The Evksinograd palace, which was once used by Tsar Boris III, contrasts with the city's predominant Byzantine style. Its architecture and fantastic gardens are similar to the 18th-century French style.
The Maritime Garden lies opposite a beach. Apart from the naval and natural history museums, there is also an aquarium here, with species from the Black Sea, plus a planetarium and a dolphinarium. This park is a good alternative to the extensive range of culture on offer in Varna.
Another interesting place is the lake, the deepest on the Black Sea coast. Separated from the sea by a strip of sand alone, it is one of the most visited places in the town.
To the north of the town you will find the necropolis, with objects dating back to 5000 BC. Here you can see tombs and ceramic and copper decorations. These sites are some of the most important in Eastern Europe.
This fascinating monastery stands at a height of 40 metres, hidden amongst the trees and sculpted from the same stone as the vertical cliff face. By means of some steps you can access both its levels, containing rooms, communal areas and a chapel. Some of the colourful frescoes which formerly covered nearly all the monastery’s walls are still intact. Its age of splendour came during the Ottoman occupation in the 13th and 14th centuries, when the construction of new churches was forbidden. It continued to be inhabited by monks until the 18th century, when it fell into disuse.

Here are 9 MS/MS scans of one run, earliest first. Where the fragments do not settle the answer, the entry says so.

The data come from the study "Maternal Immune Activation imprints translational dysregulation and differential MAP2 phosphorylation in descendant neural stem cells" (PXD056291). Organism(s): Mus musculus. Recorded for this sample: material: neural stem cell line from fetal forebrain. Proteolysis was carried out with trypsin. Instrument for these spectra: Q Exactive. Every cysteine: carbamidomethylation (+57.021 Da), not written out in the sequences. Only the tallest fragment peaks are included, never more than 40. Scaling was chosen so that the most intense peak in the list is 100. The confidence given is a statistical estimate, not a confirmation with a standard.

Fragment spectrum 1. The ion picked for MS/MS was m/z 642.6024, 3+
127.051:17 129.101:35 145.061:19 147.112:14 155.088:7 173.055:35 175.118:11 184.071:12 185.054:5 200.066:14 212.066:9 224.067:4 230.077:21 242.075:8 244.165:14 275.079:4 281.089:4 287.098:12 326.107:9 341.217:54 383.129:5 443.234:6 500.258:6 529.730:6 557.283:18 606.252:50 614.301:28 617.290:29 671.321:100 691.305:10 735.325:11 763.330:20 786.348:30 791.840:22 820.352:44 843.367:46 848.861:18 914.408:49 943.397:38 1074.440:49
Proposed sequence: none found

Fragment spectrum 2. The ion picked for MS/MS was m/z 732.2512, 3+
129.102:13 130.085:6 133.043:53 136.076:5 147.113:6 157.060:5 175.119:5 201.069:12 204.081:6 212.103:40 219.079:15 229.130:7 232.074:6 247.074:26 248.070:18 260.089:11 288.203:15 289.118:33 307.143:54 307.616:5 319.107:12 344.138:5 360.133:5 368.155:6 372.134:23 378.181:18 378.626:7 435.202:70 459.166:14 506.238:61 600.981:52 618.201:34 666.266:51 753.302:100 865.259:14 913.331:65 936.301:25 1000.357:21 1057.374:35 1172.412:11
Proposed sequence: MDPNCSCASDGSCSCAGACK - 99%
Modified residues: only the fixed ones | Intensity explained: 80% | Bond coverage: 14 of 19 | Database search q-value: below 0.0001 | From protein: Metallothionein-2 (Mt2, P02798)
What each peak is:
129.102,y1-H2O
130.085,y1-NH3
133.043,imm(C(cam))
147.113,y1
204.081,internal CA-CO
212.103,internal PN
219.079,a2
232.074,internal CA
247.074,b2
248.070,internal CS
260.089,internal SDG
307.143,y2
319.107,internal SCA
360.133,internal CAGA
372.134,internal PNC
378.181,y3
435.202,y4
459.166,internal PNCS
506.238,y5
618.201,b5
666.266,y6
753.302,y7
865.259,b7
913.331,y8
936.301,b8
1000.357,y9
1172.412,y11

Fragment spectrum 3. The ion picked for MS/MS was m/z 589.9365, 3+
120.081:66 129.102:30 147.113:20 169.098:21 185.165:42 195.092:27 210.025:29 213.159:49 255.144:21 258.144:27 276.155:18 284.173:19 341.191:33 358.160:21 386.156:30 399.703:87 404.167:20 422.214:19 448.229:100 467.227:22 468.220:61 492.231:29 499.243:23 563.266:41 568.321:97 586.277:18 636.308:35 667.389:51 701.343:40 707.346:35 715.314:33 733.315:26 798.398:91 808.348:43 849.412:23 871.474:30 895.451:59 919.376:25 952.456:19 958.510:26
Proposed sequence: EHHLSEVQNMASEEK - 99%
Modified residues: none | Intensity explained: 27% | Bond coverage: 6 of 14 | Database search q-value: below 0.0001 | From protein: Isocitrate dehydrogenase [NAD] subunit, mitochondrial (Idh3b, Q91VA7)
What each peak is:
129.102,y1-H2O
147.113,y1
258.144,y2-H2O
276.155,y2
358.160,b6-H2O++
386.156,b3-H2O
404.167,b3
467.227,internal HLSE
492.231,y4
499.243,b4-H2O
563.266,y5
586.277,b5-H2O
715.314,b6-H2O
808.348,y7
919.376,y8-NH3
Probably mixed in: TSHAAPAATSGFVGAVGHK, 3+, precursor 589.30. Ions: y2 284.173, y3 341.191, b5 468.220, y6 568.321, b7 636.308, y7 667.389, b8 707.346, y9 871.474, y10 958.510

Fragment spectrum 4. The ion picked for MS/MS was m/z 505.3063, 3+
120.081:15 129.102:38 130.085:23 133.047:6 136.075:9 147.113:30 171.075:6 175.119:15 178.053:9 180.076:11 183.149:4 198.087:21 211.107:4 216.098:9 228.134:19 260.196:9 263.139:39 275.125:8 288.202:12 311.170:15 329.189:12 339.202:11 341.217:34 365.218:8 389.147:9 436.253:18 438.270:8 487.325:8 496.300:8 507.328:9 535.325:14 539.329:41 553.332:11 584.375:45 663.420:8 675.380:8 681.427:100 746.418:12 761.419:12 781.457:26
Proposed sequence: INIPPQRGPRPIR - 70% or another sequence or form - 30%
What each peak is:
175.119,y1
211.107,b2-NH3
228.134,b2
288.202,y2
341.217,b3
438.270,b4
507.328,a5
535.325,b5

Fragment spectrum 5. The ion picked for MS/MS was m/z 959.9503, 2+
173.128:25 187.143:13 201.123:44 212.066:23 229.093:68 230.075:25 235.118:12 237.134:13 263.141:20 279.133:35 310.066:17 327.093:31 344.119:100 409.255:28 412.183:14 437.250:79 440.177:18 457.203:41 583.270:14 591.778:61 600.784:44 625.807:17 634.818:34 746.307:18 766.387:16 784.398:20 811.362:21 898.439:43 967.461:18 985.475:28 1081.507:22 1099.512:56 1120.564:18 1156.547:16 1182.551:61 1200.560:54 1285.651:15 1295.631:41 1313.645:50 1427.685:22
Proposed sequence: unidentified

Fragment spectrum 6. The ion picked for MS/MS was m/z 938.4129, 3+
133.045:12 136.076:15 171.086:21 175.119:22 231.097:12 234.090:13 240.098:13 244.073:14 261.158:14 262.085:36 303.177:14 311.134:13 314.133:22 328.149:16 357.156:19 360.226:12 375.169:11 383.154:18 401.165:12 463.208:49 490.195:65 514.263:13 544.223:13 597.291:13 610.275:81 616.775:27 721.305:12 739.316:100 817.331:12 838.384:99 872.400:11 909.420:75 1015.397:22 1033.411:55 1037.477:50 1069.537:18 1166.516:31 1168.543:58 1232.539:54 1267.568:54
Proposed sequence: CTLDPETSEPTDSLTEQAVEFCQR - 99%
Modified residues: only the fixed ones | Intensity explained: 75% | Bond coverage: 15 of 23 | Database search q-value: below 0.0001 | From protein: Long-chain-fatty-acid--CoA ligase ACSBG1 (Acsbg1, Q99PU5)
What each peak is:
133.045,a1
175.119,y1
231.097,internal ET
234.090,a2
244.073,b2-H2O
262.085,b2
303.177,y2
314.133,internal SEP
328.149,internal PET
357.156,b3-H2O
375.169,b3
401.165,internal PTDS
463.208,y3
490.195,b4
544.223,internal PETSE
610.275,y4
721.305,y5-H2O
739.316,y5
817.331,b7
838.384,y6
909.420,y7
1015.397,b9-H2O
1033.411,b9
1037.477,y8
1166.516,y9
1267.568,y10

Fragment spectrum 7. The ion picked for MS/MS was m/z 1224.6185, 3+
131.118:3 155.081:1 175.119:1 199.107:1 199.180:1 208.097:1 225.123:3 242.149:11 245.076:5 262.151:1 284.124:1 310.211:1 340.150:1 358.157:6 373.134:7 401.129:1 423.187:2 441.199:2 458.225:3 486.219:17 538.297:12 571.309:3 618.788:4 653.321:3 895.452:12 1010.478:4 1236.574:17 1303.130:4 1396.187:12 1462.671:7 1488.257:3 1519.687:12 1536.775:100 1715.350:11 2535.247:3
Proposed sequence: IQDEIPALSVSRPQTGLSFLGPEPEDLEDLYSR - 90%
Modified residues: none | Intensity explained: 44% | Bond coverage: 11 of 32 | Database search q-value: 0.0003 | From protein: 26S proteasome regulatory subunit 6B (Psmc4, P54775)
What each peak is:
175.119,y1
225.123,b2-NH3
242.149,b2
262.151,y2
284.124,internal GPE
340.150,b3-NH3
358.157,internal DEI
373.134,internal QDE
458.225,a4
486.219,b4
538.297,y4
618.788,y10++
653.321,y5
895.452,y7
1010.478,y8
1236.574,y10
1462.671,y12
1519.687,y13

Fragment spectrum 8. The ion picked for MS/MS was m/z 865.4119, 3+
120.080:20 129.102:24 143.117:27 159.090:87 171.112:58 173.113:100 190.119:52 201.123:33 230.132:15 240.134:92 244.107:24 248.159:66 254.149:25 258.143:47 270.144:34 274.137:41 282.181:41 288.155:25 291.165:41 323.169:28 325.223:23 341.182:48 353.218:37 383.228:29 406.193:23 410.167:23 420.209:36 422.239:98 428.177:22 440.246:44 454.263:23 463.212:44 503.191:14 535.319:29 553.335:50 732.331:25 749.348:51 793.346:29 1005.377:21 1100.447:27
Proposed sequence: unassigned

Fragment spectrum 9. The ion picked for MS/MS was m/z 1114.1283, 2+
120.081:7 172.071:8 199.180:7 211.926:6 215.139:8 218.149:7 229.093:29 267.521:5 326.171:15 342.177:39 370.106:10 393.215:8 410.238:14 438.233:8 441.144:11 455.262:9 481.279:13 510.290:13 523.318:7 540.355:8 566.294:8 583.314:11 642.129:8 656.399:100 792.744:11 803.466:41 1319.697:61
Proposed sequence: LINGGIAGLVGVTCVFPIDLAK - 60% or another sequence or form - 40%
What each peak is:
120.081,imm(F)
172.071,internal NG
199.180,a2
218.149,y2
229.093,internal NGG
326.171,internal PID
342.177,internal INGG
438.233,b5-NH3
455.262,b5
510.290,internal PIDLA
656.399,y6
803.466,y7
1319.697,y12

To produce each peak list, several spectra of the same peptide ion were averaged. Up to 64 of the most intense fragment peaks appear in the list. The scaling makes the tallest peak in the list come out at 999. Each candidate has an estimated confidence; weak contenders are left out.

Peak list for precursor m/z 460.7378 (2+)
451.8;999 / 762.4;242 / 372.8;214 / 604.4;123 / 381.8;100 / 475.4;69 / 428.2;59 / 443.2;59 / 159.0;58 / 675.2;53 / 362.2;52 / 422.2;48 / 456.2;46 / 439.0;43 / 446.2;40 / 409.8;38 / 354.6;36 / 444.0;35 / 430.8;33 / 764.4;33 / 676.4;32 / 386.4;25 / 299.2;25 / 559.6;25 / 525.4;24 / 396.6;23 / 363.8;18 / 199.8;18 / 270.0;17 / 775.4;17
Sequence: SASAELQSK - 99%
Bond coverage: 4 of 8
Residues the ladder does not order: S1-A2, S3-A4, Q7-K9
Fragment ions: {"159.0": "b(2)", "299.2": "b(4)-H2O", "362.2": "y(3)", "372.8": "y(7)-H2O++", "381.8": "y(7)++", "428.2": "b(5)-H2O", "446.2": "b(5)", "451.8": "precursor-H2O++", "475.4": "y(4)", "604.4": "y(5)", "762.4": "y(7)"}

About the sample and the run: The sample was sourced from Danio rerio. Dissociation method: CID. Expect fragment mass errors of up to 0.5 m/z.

This beautiful town is located on a peninsula connected to the coast by a narrow isthmus. As tourist-orientated as it is beautiful, in its streets old churches and wooden houses alternate with bars, restaurants and souvenir shops.
It is calculated that there were formerly over 80 churches in the old town of Nesebar. Nowadays fewer remain, but they are still very beautiful. In the centre of the town lie the ruins of the Basilica (6th century), the oldest of those still standing. One of the best-preserved temples is the 14th-century church of Christ Pantocrator, with its characteristic Byzantine style. The 10th-century church of Saint John the Baptist has one of the best-preserved murals in the country.
Since being founded by the Thracians over 3500 years ago, the town has been inhabited without interruption. Strolling through its streets steeped in history is an authentic pleasure. The sea breezes that have always blown through the town help cool you down on summer days, when the sun really does beat down.
The road from Obzor to Cape Emine
This road to the south passes through dense woods; along the way, modest mountain villages afford fantastic views of the sea. Occasionally you will pass through vineyards, still visible although their presence has greatly diminished.
Cape Emine, along with Cape Kaliakra, is one of the most beautiful headlands in the Black Sea. There are wonderful views to be had from the lighthouse. A 60m high cliff that plunges down almost vertically into the sea hides a lovely, quiet beach.